“Jiang wants to warn President Xi Jinping – who has brought down several Jiang protégés including former security chief Zhou Yongkang amid his ongoing anti-graft campaign – don’t target my sons and grandchildren while I am still alive,” Lau said. “We can see the praying tour was accompanied by the Hainan party head, which indicated some local officials still look up to him as he still has political influence.”
On December 3 – just two days before the Communist Party’s anti-graft watchdog announced the dismissal and formal investigation into Zhou – state media reported Jiang, former vice-premier Li Lanqing and current vice-premier Liu Yandong had visited the National Museum in Beijing.
“Every time Jiang makes a public appearance it has a purpose, because he is such a typical old-style Chinese leader who is unwilling to give up power,” said Zhang Ming, a professor of political science at Renmin University.
Source: Chan Kai Yee Tiananmen’s Tremendous Achievements Expanded 2nd Edition
Source: Singtao Daily “Jiang Zeming at winter resort in Hainan, Climbing Dongshan mountain to Pray for Blessing” (summary by Chan Kai Yee based on the report in Chinese)
Source: SCMP “Jiang Zemin family steps out in public”
Reuters reports today on Chinese Communist Party (CCP)’s announcement on investigation of the corruption of former president Hu Jintao’s close protégé Ling Jihua but quotes two sources with ties to the leadership as saying that Ling, who heads a party body charged with reaching out to non-Communists and holds a rank equivalent to a vice premier, may escape prosecution.
Reuters says that Xi Jinping is being fair to investigate Ling. As Xi has targeted another former president Jiang Zeming’s protégés, Xi has to investigate Ling to show that he is not targeting any specific faction.
A truely wise leader shall have vision to prevent any faction from suspecting that his punishment of any high official aims at weakening a specific faction so that his fight against corruption is but power struggle.
If the fight has been regarded as power struggle, it will give rise to a mess of political struggle in China and Xi can never succeed in eliminating rampant corruption, which may cause CCP to collapse.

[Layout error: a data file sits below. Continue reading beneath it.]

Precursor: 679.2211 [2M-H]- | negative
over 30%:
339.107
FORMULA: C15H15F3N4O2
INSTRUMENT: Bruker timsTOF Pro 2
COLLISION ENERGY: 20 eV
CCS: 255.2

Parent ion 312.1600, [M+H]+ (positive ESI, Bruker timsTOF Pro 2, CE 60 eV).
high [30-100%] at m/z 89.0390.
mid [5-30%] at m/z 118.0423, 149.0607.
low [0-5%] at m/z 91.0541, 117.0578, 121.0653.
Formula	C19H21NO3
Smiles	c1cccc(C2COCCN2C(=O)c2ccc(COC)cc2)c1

In Chapter 16 “Xi Jinping Tendered His Resignation—All Elders Give Full Support for Xi Jinping Cyclone” of this blogger’s book Tiananmen’s Tremendous Achievements Expanded 2nd Edition, this blogger points out Xi’s difficulty in fighting corruption due to faction politics: The removal of a high official in a faction may greatly weaken it. The faction will certainly protect the official and demand a lenient punishment or even immunity. Other factions will mostly side with the faction of the guilty official for fear that it was a faction’s trick to weaken other factions one by one. The resistance of the alliance of the faction with other factions may become quite strong especially when it is joined by the quite strong conservative faction built up by Bo Xilai through his anti-organized crime and sing-red campaigns. That was also the cause for the difficulties in making the decision to punish Bo Xilai harshly. This blogger says in his book:
In order to succeed in his fight against corruption and for further reform, Xi should first of all obtain support from Jiang, the core of the CCP Dynasty and the leader of the strongest faction, who had the power similar to an emperor.
He should also win over the elders of all other factions so as to avoid encountering their resistance.
During Xi’s mysterious two-week absence, he went to all the elders to win their support in his fight against corruption and made clear to all of them that a high official of whatever faction becomes the target of his anti-corruption purely because of the official’s own corrupt crime. It has nothing to do with the power struggle to weaken the specific faction; therefore, no one shall protect the official.
As a result, Jiang Zeming took the lead not to protect his mentor’s son Bo Xilai and protégé Zhou Yongkang to show his support for Xi’s anti-corruption campaign.
With all the elders’ especially the core of leadership Jiang Zemin’s support, Xi has the freedom to punish corrupt officials no mater what factions they belong to.
Therefore, it is groundless speculation that in order not to offend Hu Jintao. Ling Jihua will not be prosecuted when Ling has been found guilty.
The following is the full text of Reuters report:
China probes former senior aide to Hu Jintao over graft
China’s ruling Communist Party announced a corruption investigation into a one-time senior aide to former president Hu Jintao on Monday, as President Xi Jinping opens another front in his sweeping battle against deep-rooted graft.
In a terse and brief statement on its website, the party’s anti-corruption watchdog said that Ling Jihua was being investigated for “suspected serious discipline violations”, the usual euphemism for graft. It gave no other details.
But two sources with ties to the leadership said that Ling, who heads a party body charged with reaching out to non-Communists and holds a rank equivalent to a vice premier, may escape prosecution.
“He is under investigation, but it does not necessarily mean he will be prosecuted,” one source with ties to the leadership told Reuters, speaking on condition of anonymity.
“This is Xi Jinping being fair,” the source added, meaning that the president is keen to show his campaign will target anyone and that nobody is safe, no matter what their party affiliations.
Several allies of another former president, Jiang Zemin, have also been targeted, including former Chongqing party boss Bo Xilai and former domestic security chief Zhou Yongkang.